Sewing Machine Tips - Needles
By Ron Bergquist
Problems with sewing machines vary widely but many problems have but one cause. Here are some common complaints.
- My sewing machine won’t turn on.
- My sewing machine doesn’t run when I press the foot control.
- It speeds up out of control or pulls the fabric across the plate too slowly.
- My sewing machine is skipping stitches.
- I select one stitch, but what I sew does not look like what I expected.
- Threads bunch up under the fabric or balls up and knots on top of the fabric.
- My fabric puckers or wrinkles.
- My fabric gets hung up in the sewing area.
Guess what?! The needle is the number one common cause of sewing machines problems known today and the fix is simple.
Yes, the needle is the number one sewing problem today. In our sewing machine repair shop, the very first thing our technician does is replace the needle with a quality needle. Then we start our repairs and adjustments. Off-brand big box store needles can be seconds and believe me, you do not want the type of issue off-brand needles can bring. So cheap is not the answer as it can lead to bigger repair bills.
Needles are subject to their own problems. Depending on your usage they can easily grow dull with minimum usage. The tip can often develop a burr or flaw, especially when installed incorrectly. A needle not properly installed can cause hook problems, scratches and chips. These issues in turn cause other issues like thread breaking or getting hung up. Use the correct needle for the correct project as the wrong needle can produce the wrong results. Needles can easily bend and move from their proper location. Improperly installed needles can cause big problems.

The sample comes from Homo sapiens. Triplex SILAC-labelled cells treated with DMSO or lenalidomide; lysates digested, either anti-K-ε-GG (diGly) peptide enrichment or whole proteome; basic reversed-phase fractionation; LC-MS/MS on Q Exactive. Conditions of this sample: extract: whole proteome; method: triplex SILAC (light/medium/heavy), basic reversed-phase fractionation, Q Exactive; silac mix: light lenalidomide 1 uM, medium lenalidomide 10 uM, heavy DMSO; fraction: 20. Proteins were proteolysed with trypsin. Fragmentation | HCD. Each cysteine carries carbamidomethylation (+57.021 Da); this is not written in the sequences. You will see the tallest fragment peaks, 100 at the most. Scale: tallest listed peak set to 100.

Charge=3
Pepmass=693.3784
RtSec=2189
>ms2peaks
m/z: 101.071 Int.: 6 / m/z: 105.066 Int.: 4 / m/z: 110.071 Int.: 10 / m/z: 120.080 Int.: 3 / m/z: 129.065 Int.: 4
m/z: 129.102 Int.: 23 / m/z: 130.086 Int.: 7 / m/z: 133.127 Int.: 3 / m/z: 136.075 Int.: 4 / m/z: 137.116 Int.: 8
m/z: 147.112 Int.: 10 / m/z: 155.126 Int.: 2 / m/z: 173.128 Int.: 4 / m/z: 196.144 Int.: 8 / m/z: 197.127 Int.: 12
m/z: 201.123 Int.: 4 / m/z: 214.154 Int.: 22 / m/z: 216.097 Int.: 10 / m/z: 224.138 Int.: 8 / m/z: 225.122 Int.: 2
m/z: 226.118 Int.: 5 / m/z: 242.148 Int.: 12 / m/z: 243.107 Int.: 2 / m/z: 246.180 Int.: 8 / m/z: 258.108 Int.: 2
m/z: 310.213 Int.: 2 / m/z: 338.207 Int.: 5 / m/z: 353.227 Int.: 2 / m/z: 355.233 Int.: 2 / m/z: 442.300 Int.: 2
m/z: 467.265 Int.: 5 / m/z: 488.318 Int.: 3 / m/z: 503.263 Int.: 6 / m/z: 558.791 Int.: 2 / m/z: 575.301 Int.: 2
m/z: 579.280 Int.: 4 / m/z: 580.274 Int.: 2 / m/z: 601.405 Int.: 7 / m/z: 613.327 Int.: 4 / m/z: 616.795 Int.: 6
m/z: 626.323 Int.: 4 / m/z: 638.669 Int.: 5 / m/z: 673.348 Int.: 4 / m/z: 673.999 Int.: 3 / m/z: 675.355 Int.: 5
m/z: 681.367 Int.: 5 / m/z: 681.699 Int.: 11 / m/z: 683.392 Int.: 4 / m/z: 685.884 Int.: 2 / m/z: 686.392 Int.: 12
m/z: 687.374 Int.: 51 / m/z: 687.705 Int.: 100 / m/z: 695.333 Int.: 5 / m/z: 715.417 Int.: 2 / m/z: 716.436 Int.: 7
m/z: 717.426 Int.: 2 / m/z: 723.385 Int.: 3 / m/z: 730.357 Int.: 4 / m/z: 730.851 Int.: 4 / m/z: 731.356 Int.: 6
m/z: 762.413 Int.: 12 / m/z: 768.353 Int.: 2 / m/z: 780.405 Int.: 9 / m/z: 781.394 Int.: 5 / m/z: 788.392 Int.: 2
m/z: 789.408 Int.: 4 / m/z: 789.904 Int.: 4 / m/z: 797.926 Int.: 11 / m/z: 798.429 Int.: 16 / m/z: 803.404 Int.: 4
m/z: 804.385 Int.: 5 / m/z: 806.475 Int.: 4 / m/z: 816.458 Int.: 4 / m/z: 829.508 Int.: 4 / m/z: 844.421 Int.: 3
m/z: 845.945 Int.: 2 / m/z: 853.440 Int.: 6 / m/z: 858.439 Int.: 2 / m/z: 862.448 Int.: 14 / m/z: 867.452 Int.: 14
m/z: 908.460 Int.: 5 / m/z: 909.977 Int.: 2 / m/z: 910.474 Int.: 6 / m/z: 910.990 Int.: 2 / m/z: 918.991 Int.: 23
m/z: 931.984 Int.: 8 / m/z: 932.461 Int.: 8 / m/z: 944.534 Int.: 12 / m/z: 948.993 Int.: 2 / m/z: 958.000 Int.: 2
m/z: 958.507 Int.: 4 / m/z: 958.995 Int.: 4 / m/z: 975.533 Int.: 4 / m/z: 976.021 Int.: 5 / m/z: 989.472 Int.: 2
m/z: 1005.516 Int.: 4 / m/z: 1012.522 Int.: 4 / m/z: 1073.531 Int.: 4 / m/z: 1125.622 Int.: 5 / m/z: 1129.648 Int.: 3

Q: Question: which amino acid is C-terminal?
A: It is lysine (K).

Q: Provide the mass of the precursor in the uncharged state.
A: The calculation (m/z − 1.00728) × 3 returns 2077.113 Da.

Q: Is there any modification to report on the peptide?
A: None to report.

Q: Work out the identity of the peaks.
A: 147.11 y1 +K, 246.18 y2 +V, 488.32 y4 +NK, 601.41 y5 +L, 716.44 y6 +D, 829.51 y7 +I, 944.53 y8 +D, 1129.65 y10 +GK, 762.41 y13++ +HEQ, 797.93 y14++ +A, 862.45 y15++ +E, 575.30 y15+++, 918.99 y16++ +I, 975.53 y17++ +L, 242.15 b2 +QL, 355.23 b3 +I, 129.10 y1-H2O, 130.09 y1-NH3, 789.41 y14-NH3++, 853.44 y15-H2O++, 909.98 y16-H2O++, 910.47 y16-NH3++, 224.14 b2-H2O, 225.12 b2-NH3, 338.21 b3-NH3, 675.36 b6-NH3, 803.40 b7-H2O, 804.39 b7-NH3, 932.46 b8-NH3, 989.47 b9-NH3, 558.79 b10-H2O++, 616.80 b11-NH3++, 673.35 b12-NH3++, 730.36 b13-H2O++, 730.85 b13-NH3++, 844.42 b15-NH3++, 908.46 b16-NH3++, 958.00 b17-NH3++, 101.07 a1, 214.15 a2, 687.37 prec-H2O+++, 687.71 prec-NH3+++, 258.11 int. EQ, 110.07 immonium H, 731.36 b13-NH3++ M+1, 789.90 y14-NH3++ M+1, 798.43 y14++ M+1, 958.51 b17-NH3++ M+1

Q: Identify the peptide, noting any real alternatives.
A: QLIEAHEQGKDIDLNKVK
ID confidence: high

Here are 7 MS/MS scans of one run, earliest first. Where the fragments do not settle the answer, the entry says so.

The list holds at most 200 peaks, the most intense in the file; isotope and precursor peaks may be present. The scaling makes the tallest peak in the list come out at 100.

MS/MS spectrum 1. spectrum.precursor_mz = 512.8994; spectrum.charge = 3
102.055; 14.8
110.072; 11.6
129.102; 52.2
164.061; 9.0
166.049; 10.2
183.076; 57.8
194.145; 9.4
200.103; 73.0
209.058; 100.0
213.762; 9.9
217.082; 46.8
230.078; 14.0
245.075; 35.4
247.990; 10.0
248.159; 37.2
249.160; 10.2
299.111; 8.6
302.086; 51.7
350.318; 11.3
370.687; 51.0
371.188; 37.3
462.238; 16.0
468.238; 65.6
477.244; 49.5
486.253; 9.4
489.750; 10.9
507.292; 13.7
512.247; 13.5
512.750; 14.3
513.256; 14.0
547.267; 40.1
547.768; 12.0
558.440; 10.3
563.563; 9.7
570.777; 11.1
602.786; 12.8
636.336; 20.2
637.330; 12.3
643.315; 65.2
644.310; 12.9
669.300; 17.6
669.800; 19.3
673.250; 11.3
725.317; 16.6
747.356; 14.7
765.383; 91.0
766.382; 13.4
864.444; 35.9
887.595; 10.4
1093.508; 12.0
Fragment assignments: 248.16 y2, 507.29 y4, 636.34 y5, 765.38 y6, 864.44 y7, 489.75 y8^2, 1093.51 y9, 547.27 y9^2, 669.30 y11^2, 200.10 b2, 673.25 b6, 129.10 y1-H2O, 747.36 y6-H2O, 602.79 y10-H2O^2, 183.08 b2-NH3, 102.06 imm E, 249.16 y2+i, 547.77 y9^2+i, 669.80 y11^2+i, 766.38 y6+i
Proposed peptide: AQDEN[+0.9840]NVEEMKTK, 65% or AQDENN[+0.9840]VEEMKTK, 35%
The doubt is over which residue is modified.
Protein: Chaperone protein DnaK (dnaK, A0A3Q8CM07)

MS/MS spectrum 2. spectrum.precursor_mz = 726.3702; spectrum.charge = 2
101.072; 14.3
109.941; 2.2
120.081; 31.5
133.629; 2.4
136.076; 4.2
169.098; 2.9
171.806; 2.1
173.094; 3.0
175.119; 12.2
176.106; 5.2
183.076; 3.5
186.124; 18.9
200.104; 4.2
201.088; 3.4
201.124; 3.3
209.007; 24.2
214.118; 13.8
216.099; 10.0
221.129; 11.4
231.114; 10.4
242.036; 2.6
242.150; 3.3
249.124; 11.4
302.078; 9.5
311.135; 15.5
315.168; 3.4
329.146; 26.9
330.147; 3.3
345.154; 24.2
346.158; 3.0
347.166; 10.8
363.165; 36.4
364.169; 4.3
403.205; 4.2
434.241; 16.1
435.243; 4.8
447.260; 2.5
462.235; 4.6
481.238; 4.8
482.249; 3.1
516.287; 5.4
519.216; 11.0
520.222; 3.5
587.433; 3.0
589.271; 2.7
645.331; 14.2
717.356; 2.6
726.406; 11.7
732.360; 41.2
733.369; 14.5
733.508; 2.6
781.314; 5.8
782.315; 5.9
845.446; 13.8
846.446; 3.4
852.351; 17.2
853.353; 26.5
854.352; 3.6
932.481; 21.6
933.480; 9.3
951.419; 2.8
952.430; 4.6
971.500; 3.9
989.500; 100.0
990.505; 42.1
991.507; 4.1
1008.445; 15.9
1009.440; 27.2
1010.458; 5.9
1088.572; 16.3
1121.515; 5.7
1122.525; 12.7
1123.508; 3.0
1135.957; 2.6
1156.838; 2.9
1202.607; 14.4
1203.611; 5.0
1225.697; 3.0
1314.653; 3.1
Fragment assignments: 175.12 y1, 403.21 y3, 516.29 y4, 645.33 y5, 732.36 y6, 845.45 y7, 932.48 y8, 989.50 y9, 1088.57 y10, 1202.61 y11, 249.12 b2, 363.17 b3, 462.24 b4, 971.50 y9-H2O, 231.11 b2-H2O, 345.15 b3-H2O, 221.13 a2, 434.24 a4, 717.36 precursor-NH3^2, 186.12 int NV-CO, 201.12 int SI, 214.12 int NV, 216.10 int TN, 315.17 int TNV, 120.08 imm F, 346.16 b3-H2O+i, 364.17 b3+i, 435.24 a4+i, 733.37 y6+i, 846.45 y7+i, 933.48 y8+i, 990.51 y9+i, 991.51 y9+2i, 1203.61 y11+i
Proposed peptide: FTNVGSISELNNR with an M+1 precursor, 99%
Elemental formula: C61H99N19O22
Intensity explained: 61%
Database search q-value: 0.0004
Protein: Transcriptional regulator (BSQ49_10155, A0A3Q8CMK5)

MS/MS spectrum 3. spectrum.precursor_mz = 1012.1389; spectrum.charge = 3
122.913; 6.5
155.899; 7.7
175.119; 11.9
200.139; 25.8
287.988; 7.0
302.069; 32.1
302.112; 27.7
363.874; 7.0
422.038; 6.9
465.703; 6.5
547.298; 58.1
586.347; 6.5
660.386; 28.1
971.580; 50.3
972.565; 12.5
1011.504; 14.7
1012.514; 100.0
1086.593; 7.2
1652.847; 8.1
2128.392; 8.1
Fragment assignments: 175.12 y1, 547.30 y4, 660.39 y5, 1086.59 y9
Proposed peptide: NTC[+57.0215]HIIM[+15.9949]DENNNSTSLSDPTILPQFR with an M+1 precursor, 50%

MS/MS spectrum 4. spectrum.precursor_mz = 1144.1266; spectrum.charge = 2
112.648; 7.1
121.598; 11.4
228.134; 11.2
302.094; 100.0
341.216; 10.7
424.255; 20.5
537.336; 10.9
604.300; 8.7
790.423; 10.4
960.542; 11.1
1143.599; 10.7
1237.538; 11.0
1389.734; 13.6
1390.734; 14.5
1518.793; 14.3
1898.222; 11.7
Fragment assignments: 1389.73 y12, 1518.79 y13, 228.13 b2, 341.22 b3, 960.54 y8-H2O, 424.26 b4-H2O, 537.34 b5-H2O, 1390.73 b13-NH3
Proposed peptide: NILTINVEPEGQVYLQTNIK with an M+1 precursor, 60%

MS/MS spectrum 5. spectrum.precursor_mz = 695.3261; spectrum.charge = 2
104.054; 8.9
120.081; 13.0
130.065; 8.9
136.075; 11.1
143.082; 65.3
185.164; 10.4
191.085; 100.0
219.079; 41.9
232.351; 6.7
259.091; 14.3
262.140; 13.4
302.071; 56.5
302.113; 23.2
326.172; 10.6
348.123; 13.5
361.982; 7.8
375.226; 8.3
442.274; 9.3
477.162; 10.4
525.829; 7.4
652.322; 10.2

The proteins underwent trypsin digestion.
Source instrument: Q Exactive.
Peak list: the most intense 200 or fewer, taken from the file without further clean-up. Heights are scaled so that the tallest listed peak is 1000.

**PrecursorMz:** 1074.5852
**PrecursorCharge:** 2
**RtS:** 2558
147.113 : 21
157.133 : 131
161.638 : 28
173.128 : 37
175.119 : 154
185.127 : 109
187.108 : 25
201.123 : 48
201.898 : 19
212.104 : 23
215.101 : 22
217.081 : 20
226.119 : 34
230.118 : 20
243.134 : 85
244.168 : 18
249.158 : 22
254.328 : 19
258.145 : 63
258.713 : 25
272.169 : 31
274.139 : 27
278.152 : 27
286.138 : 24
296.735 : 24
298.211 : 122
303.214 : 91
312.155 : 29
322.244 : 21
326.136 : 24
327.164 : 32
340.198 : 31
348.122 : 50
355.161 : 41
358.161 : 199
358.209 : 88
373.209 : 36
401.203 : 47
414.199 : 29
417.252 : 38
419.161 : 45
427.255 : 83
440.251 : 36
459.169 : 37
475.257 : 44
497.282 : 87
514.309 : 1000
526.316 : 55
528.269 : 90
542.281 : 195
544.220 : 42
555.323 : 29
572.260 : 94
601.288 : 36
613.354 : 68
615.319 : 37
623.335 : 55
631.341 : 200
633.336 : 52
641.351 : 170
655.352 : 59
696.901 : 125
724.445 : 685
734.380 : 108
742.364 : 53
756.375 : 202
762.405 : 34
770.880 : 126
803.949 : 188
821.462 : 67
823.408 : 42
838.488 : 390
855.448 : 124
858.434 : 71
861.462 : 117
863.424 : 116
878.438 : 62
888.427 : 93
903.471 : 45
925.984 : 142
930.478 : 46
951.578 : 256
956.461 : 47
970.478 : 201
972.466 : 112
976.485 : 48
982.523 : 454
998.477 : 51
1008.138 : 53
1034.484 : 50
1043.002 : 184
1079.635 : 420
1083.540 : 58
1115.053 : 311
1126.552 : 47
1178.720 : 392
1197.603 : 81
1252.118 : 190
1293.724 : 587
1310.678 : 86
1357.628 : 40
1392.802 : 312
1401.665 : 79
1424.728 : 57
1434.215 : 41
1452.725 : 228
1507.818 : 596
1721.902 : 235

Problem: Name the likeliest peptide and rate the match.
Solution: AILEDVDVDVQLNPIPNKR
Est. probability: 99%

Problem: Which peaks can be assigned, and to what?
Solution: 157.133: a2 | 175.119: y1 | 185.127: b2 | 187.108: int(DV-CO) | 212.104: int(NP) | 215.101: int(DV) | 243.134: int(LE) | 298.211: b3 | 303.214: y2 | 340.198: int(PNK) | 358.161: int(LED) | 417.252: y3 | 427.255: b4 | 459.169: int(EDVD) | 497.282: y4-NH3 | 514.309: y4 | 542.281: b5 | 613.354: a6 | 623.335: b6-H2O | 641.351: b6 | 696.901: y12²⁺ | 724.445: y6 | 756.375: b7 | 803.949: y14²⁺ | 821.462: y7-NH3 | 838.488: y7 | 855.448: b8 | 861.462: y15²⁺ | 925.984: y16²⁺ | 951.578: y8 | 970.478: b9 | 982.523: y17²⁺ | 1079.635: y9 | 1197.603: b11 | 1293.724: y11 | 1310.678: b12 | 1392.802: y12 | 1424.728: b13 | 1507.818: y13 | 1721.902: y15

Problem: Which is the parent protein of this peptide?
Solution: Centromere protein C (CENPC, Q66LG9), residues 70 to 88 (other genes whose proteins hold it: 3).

Make sure needles are completely seated in place and are locked in securely. If your sewing skips stitches, replace the needle. If your fabric appears to bunch up or drag while you are sewing, replace your needle. If your stitches look strange, replace your needle. If you have recently replaced your needle and the sewing machine is not sewing correctly, replace it again. No matter how long you have been sewing and know your sewing machine, needles can cause you big problems.
To prevent needle problems, here are some great guidelines.
- Replace needles every three to four hours of sewing and definitely before every new project.
- Do not sew with a dull or burred needle – never sew with a bent, burred, or rusty needle.
- Use the correct needle for the project.
- Stretchy fabrics require stretch or ball point needles.
- Woven fabrics require sharp or universal needles.
- Lightweight fabrics require smaller needles: #8 or #10.
- Medium fabrics require medium needles: #11 or #12.
- Heavy fabrics require heavy needles: #14 or #16.
- And remember - any needle smaller than #11 will most likely not work with your automatic needle threader since the eye is too small for the threader hook to get through.
- Make sure the needle is always installed in the proper position. For the majority of the sewing machines, the needle back is toward the back, but there is an occasional exception. Check your manual if you don’t know. If your needle is rounded, make sure the scarf lines up with the hook assembly and the thread take-up system. You should never have to force the needle into position.
- Be sure the needle is installed fully into the upward position and locked in securely. Failure to do this can cause needle failure and lead to damage to other parts of your sewing machine.
Finally, if ever in doubt, check with your local sewing machine technician, or give me a call. I am always glad to help!
Ron Bergquist is a certified sewing machine technician. Not only that, he is co-owner with Barb, his wife, of A Block Away Quilt Shop. After keeping Barb’s machine in running order so she can continually enjoy creating quilts for family and friends, he decided to become a certified sewing machine technician and today has serviced machines in Texas, Virginia and Florida.